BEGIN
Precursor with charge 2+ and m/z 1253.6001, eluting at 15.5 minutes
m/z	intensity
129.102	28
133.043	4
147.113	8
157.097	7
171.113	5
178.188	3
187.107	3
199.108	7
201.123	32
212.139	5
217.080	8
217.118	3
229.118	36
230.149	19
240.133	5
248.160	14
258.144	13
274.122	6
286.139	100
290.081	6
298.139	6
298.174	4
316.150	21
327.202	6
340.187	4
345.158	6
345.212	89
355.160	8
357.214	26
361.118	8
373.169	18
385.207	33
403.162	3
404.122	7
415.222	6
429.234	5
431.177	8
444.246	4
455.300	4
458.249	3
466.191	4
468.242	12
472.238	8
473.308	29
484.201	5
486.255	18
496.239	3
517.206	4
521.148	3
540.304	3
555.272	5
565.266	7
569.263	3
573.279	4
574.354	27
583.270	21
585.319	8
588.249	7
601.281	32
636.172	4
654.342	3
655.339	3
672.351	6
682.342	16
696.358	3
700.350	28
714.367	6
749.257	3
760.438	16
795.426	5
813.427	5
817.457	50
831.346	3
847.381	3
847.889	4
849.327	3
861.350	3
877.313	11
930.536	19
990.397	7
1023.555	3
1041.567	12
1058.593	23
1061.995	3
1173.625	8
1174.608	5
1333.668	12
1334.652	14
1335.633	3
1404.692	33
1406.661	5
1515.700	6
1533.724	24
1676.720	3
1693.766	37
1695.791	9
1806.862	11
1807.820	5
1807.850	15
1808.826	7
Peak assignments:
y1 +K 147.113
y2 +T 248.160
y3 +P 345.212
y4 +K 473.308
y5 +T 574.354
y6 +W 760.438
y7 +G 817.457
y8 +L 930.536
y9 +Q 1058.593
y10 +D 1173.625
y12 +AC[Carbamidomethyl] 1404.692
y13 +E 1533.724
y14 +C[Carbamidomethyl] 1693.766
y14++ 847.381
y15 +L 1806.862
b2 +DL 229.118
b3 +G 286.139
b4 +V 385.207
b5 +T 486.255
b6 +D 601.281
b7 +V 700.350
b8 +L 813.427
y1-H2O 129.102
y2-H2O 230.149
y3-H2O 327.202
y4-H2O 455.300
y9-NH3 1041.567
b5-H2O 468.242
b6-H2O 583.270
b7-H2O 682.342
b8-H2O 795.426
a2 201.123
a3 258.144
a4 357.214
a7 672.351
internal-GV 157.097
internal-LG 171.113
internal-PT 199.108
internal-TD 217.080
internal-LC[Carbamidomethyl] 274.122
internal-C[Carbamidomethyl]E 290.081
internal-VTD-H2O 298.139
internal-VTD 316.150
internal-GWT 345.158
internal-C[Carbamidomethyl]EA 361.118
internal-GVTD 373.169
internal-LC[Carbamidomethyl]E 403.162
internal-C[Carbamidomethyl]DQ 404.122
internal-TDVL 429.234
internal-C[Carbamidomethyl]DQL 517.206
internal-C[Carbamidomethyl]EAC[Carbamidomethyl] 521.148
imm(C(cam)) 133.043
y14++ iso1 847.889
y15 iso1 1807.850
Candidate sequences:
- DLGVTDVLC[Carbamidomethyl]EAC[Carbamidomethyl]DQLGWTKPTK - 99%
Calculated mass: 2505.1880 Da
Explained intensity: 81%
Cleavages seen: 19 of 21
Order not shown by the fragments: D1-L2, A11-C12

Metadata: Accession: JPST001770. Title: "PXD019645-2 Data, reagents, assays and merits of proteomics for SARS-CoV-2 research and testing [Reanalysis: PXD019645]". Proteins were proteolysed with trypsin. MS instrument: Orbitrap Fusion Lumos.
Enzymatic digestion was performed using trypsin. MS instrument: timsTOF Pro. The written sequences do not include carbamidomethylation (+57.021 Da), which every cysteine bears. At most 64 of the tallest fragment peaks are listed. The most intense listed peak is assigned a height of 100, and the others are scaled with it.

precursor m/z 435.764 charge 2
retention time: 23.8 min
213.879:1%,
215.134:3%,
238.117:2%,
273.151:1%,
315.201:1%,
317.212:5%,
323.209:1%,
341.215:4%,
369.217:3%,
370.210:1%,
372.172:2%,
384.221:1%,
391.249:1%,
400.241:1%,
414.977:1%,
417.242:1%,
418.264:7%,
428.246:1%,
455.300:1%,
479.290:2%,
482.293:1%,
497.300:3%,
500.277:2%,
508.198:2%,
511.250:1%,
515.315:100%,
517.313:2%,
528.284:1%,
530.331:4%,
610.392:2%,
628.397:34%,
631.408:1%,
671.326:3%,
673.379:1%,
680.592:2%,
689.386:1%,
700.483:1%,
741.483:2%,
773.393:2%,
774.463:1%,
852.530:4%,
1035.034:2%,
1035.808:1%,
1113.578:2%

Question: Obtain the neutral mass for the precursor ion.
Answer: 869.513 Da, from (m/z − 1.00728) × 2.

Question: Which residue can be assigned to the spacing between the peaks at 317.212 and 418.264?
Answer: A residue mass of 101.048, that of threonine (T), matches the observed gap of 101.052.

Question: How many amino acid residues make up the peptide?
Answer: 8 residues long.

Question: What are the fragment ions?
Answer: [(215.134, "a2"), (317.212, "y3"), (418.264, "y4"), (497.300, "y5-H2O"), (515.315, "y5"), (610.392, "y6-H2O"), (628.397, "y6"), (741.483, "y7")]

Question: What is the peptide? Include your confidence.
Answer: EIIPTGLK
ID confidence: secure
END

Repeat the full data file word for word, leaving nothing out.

Precursor with charge 2+ and m/z 1253.6001, eluting at 15.5 minutes
m/z	intensity
129.102	28
133.043	4
147.113	8
157.097	7
171.113	5
178.188	3
187.107	3
199.108	7
201.123	32
212.139	5
217.080	8
217.118	3
229.118	36
230.149	19
240.133	5
248.160	14
258.144	13
274.122	6
286.139	100
290.081	6
298.139	6
298.174	4
316.150	21
327.202	6
340.187	4
345.158	6
345.212	89
355.160	8
357.214	26
361.118	8
373.169	18
385.207	33
403.162	3
404.122	7
415.222	6
429.234	5
431.177	8
444.246	4
455.300	4
458.249	3
466.191	4
468.242	12
472.238	8
473.308	29
484.201	5
486.255	18
496.239	3
517.206	4
521.148	3
540.304	3
555.272	5
565.266	7
569.263	3
573.279	4
574.354	27
583.270	21
585.319	8
588.249	7
601.281	32
636.172	4
654.342	3
655.339	3
672.351	6
682.342	16
696.358	3
700.350	28
714.367	6
749.257	3
760.438	16
795.426	5
813.427	5
817.457	50
831.346	3
847.381	3
847.889	4
849.327	3
861.350	3
877.313	11
930.536	19
990.397	7
1023.555	3
1041.567	12
1058.593	23
1061.995	3
1173.625	8
1174.608	5
1333.668	12
1334.652	14
1335.633	3
1404.692	33
1406.661	5
1515.700	6
1533.724	24
1676.720	3
1693.766	37
1695.791	9
1806.862	11
1807.820	5
1807.850	15
1808.826	7
Peak assignments:
y1 +K 147.113
y2 +T 248.160
y3 +P 345.212
y4 +K 473.308
y5 +T 574.354
y6 +W 760.438
y7 +G 817.457
y8 +L 930.536
y9 +Q 1058.593
y10 +D 1173.625
y12 +AC[Carbamidomethyl] 1404.692
y13 +E 1533.724
y14 +C[Carbamidomethyl] 1693.766
y14++ 847.381
y15 +L 1806.862
b2 +DL 229.118
b3 +G 286.139
b4 +V 385.207
b5 +T 486.255
b6 +D 601.281
b7 +V 700.350
b8 +L 813.427
y1-H2O 129.102
y2-H2O 230.149
y3-H2O 327.202
y4-H2O 455.300
y9-NH3 1041.567
b5-H2O 468.242
b6-H2O 583.270
b7-H2O 682.342
b8-H2O 795.426
a2 201.123
a3 258.144
a4 357.214
a7 672.351
internal-GV 157.097
internal-LG 171.113
internal-PT 199.108
internal-TD 217.080
internal-LC[Carbamidomethyl] 274.122
internal-C[Carbamidomethyl]E 290.081
internal-VTD-H2O 298.139
internal-VTD 316.150
internal-GWT 345.158
internal-C[Carbamidomethyl]EA 361.118
internal-GVTD 373.169
internal-LC[Carbamidomethyl]E 403.162
internal-C[Carbamidomethyl]DQ 404.122
internal-TDVL 429.234
internal-C[Carbamidomethyl]DQL 517.206
internal-C[Carbamidomethyl]EAC[Carbamidomethyl] 521.148
imm(C(cam)) 133.043
y14++ iso1 847.889
y15 iso1 1807.850
Candidate sequences:
- DLGVTDVLC[Carbamidomethyl]EAC[Carbamidomethyl]DQLGWTKPTK - 99%
Calculated mass: 2505.1880 Da
Explained intensity: 81%
Cleavages seen: 19 of 21
Order not shown by the fragments: D1-L2, A11-C12

Metadata: Accession: JPST001770. Title: "PXD019645-2 Data, reagents, assays and merits of proteomics for SARS-CoV-2 research and testing [Reanalysis: PXD019645]". Proteins were proteolysed with trypsin. MS instrument: Orbitrap Fusion Lumos.
Enzymatic digestion was performed using trypsin. MS instrument: timsTOF Pro. The written sequences do not include carbamidomethylation (+57.021 Da), which every cysteine bears. At most 64 of the tallest fragment peaks are listed. The most intense listed peak is assigned a height of 100, and the others are scaled with it.

precursor m/z 435.764 charge 2
retention time: 23.8 min
213.879:1%,
215.134:3%,
238.117:2%,
273.151:1%,
315.201:1%,
317.212:5%,
323.209:1%,
341.215:4%,
369.217:3%,
370.210:1%,
372.172:2%,
384.221:1%,
391.249:1%,
400.241:1%,
414.977:1%,
417.242:1%,
418.264:7%,
428.246:1%,
455.300:1%,
479.290:2%,
482.293:1%,
497.300:3%,
500.277:2%,
508.198:2%,
511.250:1%,
515.315:100%,
517.313:2%,
528.284:1%,
530.331:4%,
610.392:2%,
628.397:34%,
631.408:1%,
671.326:3%,
673.379:1%,
680.592:2%,
689.386:1%,
700.483:1%,
741.483:2%,
773.393:2%,
774.463:1%,
852.530:4%,
1035.034:2%,
1035.808:1%,
1113.578:2%

Question: Obtain the neutral mass for the precursor ion.
Answer: 869.513 Da, from (m/z − 1.00728) × 2.

Question: Which residue can be assigned to the spacing between the peaks at 317.212 and 418.264?
Answer: A residue mass of 101.048, that of threonine (T), matches the observed gap of 101.052.

Question: How many amino acid residues make up the peptide?
Answer: 8 residues long.

Question: What are the fragment ions?
Answer: [(215.134, "a2"), (317.212, "y3"), (418.264, "y4"), (497.300, "y5-H2O"), (515.315, "y5"), (610.392, "y6-H2O"), (628.397, "y6"), (741.483, "y7")]

Question: What is the peptide? Include your confidence.
Answer: EIIPTGLK
ID confidence: secure